Where There’s a Will, There’s a Way, Thanks to New Tools Driving City Climate Action

With every country in the world committed to the Paris Agreement (including commitments from a large portion of the US even though the White House has announced its intention to withdraw), cities are in the driver’s seat in leading the charge against climate change. Cities hold over half the world’s population, and generally have the political and economic power to drive a lot of the needed action. These leading cities—many of which are members of coalitions like the C40 Cities Climate Leadership Group (C40)—have compelling stories to tell, and lessons learned that are paving the way for others within and beyond their direct networks.

Take the City of Detroit as an example. Climate change was not on the agenda for Mayor Mike Duggan when he first took office. He was dealing with a city in bankruptcy and suffering from decades of disinvestment, with immediate economic and public safety issues that had to be addressed. Taking actions that aligned with good climate planning created the political will for the mayor to do more, and to realize that climate mitigation, adaptation, and resilience projects could help meet other parts of his agenda.

An early win for the Duggan administration was a complete overhaul of the city’s streetlights, in which the entire system was replaced with LED streetlights. It was the largest LED streetlight replacement in the country at the time, and it was done to meet basic city services and address public safety while saving the city money on its streetlight expenses.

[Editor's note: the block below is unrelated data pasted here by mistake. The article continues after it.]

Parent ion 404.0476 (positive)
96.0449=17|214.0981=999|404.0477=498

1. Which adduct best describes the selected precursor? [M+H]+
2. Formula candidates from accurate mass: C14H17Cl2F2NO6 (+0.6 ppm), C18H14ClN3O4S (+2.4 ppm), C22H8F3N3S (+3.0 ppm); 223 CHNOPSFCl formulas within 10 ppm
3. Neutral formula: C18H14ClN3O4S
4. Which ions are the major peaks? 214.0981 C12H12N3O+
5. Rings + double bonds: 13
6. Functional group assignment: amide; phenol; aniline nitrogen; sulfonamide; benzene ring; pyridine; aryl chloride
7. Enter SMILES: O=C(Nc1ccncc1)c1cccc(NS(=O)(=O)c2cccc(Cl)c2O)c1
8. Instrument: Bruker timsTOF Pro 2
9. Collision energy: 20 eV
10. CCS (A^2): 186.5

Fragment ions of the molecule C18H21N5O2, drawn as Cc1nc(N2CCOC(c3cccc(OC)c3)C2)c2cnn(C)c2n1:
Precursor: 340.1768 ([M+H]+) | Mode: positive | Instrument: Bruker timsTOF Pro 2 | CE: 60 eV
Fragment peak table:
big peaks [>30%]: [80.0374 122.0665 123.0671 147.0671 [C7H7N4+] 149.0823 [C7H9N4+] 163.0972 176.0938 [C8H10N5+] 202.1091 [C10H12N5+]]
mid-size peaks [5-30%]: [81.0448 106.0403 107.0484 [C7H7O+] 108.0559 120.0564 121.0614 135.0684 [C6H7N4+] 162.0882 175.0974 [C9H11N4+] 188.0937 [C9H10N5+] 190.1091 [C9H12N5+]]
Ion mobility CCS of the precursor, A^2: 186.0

Now Duggan has hired the city’s first sustainability director, is working on a sustainability plan, and is moving more projects forward. He signed the Chicago Climate Charter at a gathering in December 2017 as one of over 50 mayors making commitments to further climate action. I spoke with him then and asked him what motivated him when climate change was not one of the top issues he was grappling with for his city. Mayor Duggan said, “When we replaced all of our streetlights with LED fixtures, it just made sense. It made the neighborhoods better, while saving money. These goals don’t have to be in conflict. So it’s important to be here, and to do more.”

City leaders committed to climate action are as diverse as the cities across the US that they represent, yet there is a growing awareness that cities can—and should—share valuable resources and tools that can maximize efficiency and effectiveness in not just setting targets, but in making meaningful progress toward them. To accelerate this work, C40 has created the C40 Climate Action Planning Framework (which Rocky Mountain Institute provided input on) and an online resource center to support it.